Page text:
Mixed Methods Research on the Nexus Between Mathematics and Science

Yoshitaka Nakakoji, Rachel Wilson, Leon Poladian

Abstract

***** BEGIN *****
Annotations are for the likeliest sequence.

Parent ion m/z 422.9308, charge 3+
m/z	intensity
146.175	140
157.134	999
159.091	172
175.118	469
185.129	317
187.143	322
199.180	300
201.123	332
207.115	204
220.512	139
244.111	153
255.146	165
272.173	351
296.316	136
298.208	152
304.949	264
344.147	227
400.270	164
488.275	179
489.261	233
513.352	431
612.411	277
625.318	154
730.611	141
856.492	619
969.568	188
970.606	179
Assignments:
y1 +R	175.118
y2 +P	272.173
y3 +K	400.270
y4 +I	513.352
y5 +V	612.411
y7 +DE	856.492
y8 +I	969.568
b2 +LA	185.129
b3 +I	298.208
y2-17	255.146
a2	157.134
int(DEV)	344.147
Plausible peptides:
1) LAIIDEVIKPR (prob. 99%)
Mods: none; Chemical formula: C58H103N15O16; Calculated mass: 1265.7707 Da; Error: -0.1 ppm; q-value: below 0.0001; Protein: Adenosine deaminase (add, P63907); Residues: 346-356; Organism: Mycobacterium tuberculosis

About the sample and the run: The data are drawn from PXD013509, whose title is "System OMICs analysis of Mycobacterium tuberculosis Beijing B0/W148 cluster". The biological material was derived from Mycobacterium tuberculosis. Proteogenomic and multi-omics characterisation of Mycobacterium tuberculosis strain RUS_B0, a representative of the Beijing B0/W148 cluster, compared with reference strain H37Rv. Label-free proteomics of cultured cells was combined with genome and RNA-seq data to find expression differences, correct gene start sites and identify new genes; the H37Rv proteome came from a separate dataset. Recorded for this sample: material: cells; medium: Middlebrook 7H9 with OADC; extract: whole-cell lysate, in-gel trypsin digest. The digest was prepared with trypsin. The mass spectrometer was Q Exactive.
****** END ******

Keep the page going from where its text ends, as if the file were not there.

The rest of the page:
The importance of maths within STEM education is uncontested and yet there remains a paucity of studies examining the relationship, or nexus, between maths and science at university level. In Australia, recent concern over levels of participation and standards in maths and science education makes such research an imperative. In this paper we present the methodology for a multi-phase mixed methods study of the relationship between maths and science at one Australian university, including: (i) correlation between mathematics and other disciplinary attainments, (ii) measurement of the transferability of undergraduates’ learning, (iii) exploring factors associated with the transfer; and (iv) both students’ and experts’ views on the relationship between mathematics and science and the teaching and learning factors that facilitate or hinder transfer. Importantly, this naturalistic study draws on secondary data and interviews to explore this relationship as it occurs within normal university activity; transfer, for example, is observed in students’ performance in university exams. We report on findings from phase one of the study, by outlining student participation in first year mathematics study in relation to various factors and highlight gender and socioeconomic gaps, and we examine the high school maths preparation in relation to students’ pass rates in STEM degrees.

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